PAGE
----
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Tag: Harry S. Truman Presidential Library

The Harry S. Truman Presidential Library: The 30-Year Journey

October is American Archives Month! We’re celebrating the work of archivists and the importance of archives with a series of blog posts about the Presidential libraries. The records created by Presidents while in office will become part of the National Archives, and eventually will be used by researchers. Here’s how it happens! 

Today’s post comes from Emily Niekrasz, an intern in the National Archives History Office in Washington, DC.

Photograph of Harry S. Truman in his Office at the Truman Library, July 1961. (National Archives Identifier 6233777)

Photograph of Harry S. Truman in his Office at the Truman Library, July 1961. (National Archives Identifier 6233777)

In the 1960s, if one called the Harry S. Truman Library, the former President himself may have answered.

Although Truman was apprehensive about constructing a “shrine” to himself—especially while he was still living—he understood the importance of preserving his Presidential papers for future scholars and administrations.

However, because the Franklin D. Roosevelt Library was the only precedent, the Presidential Libraries Act was still not law. The slow process of construction and planning a library meant that Truman’s papers were without a permanent home for years.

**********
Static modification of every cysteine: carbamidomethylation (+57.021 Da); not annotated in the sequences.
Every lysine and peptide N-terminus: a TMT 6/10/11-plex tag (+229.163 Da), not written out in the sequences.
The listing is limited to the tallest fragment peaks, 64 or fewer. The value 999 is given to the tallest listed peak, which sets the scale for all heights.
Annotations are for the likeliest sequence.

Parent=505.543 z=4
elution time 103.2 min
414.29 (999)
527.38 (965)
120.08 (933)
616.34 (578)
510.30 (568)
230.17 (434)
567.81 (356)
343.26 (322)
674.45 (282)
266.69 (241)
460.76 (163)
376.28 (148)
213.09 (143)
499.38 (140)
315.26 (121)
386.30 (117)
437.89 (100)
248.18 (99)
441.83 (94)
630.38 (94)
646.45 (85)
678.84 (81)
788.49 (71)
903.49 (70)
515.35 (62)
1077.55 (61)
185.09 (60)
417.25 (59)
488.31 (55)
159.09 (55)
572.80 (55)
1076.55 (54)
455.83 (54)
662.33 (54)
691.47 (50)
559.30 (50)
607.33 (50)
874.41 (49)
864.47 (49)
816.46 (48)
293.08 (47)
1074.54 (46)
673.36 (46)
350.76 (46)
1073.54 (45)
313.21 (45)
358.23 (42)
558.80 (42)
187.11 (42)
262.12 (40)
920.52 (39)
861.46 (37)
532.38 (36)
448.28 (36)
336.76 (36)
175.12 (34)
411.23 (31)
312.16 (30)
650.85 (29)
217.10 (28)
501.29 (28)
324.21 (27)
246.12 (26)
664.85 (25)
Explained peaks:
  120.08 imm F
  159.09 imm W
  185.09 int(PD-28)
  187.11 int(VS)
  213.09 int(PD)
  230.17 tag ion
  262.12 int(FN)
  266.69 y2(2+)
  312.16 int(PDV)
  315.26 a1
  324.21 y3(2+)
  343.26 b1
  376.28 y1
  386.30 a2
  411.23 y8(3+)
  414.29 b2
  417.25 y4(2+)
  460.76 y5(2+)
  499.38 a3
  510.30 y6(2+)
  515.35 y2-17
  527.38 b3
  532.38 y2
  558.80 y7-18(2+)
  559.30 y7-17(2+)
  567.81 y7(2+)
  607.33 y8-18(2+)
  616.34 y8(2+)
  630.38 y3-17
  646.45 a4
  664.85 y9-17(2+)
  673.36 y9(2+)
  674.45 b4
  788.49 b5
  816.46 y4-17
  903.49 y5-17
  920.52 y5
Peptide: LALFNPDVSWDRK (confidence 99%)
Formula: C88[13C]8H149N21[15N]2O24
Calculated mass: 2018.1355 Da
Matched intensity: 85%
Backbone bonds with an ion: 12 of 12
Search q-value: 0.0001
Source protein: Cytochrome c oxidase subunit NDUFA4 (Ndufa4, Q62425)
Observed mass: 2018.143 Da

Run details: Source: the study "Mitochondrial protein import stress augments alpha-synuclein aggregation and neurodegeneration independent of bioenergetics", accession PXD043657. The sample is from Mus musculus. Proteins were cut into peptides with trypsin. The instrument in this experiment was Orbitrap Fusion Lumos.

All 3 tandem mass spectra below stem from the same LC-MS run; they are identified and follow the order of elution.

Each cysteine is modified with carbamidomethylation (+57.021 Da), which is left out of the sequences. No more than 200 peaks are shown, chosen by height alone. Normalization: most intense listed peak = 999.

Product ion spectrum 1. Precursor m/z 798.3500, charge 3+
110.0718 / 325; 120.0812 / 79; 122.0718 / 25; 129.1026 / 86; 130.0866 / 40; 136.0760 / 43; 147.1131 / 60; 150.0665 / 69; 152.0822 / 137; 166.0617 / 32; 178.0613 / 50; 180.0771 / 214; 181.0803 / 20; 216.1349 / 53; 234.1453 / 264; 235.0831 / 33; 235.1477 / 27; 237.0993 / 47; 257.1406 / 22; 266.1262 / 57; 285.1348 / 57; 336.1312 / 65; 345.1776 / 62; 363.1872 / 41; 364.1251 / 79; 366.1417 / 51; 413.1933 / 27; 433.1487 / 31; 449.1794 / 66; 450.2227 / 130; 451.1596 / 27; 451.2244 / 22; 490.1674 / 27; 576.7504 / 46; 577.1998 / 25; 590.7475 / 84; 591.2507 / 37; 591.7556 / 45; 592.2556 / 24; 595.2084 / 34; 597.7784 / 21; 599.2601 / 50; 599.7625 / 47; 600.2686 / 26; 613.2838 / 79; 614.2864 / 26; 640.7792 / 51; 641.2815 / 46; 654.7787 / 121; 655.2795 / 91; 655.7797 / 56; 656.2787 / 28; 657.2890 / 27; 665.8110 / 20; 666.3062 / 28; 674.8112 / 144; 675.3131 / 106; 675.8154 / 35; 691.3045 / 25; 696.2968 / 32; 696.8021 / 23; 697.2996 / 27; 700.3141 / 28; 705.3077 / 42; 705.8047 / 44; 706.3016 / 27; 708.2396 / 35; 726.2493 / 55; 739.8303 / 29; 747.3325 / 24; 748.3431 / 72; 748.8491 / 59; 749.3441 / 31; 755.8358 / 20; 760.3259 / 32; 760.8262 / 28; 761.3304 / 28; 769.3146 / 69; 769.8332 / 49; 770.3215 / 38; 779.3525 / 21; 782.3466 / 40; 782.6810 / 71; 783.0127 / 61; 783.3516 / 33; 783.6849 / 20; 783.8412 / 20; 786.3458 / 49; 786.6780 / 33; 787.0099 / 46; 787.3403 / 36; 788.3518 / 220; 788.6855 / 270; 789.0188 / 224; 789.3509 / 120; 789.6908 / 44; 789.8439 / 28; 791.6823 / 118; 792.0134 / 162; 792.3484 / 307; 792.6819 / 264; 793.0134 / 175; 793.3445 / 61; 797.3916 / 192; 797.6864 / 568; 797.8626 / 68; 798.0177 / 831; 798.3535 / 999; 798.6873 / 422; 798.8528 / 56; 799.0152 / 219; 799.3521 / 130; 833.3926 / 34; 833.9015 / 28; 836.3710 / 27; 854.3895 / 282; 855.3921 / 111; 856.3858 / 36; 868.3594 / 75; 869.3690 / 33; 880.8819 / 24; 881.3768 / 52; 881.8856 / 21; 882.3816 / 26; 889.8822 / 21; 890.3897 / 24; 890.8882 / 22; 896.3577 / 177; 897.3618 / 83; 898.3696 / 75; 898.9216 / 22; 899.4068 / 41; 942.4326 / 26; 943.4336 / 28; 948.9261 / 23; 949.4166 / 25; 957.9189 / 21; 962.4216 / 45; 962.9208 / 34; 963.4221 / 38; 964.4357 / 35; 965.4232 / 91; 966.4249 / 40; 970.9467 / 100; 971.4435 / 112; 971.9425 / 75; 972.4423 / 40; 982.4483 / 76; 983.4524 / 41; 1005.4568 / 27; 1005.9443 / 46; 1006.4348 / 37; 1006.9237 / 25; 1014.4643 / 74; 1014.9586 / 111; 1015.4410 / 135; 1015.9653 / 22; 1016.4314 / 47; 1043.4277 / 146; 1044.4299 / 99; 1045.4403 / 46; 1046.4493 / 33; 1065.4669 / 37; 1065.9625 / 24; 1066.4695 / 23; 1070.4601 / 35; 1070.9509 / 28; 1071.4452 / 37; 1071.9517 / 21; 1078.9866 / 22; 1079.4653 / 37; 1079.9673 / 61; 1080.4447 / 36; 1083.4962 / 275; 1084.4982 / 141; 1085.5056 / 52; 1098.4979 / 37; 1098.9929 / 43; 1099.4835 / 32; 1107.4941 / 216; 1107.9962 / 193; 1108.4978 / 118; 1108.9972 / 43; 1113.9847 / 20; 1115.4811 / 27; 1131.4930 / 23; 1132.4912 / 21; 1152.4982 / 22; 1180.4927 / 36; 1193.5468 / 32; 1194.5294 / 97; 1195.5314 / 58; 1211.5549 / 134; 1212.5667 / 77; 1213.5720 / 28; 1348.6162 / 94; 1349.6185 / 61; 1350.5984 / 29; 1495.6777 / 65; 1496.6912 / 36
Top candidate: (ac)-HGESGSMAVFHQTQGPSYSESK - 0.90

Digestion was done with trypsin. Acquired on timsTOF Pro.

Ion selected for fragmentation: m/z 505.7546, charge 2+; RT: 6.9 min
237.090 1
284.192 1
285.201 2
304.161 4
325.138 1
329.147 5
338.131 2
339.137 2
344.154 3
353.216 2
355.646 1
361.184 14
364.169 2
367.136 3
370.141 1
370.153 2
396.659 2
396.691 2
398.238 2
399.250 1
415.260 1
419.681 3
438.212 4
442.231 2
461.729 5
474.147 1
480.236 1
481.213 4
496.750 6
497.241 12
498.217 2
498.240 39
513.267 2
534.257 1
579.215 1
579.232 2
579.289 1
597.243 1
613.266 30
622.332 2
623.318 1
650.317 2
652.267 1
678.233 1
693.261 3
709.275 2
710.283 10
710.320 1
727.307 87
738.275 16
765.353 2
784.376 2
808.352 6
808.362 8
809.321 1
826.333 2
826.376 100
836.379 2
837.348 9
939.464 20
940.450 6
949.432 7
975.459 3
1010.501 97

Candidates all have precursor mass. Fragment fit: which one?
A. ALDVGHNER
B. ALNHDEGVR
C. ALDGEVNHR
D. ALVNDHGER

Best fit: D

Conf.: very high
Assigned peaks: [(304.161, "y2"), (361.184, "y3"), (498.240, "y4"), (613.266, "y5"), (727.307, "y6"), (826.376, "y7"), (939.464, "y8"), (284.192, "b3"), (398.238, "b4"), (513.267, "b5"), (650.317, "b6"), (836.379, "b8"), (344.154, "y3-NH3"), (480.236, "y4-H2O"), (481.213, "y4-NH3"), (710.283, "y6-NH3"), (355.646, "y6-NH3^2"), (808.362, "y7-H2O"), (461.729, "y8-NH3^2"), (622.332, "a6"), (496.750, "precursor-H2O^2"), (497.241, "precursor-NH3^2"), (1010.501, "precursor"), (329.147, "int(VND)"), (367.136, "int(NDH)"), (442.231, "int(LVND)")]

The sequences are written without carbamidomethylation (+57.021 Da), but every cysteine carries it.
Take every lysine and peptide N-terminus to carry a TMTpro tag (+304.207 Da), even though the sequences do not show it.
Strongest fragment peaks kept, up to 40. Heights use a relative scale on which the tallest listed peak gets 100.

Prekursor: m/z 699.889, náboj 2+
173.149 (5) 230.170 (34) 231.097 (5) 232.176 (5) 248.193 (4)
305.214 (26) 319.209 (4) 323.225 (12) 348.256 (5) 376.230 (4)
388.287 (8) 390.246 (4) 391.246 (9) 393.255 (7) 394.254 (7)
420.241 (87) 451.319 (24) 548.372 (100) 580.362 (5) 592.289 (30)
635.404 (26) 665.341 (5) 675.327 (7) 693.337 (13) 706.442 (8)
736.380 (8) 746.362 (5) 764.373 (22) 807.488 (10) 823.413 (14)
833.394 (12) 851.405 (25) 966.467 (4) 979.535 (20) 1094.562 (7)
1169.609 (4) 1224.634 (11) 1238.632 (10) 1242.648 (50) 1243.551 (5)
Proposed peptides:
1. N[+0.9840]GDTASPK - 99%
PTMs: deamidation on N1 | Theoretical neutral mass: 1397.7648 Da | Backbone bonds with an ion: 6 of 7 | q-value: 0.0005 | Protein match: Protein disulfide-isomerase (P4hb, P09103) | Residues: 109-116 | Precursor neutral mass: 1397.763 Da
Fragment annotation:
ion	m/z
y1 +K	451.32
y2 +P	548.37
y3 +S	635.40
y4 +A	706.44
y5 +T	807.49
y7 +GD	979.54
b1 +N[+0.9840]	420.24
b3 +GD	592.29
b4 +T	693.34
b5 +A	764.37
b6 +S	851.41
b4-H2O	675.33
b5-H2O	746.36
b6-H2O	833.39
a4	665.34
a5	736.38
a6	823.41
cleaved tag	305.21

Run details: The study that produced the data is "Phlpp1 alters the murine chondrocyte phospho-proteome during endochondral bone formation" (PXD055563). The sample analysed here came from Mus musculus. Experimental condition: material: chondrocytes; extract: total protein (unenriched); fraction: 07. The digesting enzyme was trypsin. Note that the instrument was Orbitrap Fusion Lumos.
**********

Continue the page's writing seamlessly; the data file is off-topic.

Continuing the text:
In January 1953, most of Truman’s papers were moved in 12 trucks from Washington, DC, to the Jackson County Courthouse in Kansas City, MO, where the archival process of sorting through his papers began.

Even after the move, however, the President and First Lady Bess Truman continued to be overwhelmed by the volume of records.… [ Read all ]

Korean War exhibit in Seoul features National Archives images

Truman Library Director Mike Devine stumbled upon this Korean War exhibit while visiting his wife in Seoul, South Korea. The images used in the exhibit are from NARA holdings.

When Harry S. Truman Library Director Mike Devine flew to Seoul, South Korea, the last thing he expected to see was an enormous outdoor exhibit featuring photos from the holdings of the National Archives.

“In the last decade or so, we’ve had quite a number of researchers from Korea to the Truman Library to copy thousands and thousands of images. Still, I was surprised to see this in this big outdoor exhibit,” Devine said. “As I got closer, I was like, ‘Hey! That’s our stuff!’”

The outdoor exhibit was not co-sponsored by the National Archives but was the work of a private group. It showed the United States and United Nations support for the Republic of Korea in the aftermath of the North Korean invasion in June of 1951. The exhibit features more than 150 images from the Truman Library and other National Archives facilities.

The exhibit was held just outside Seoul's large governmental center.

The exhibit is on Seoul’s main thoroughfare in the city’s governmental center. Also displayed are the flags of the 67 nations that supported the people of Korea during the 1950–53 war and its immediate aftermath. It was sponsored by World Peace and Freedom United and is intended to … [ Read all ]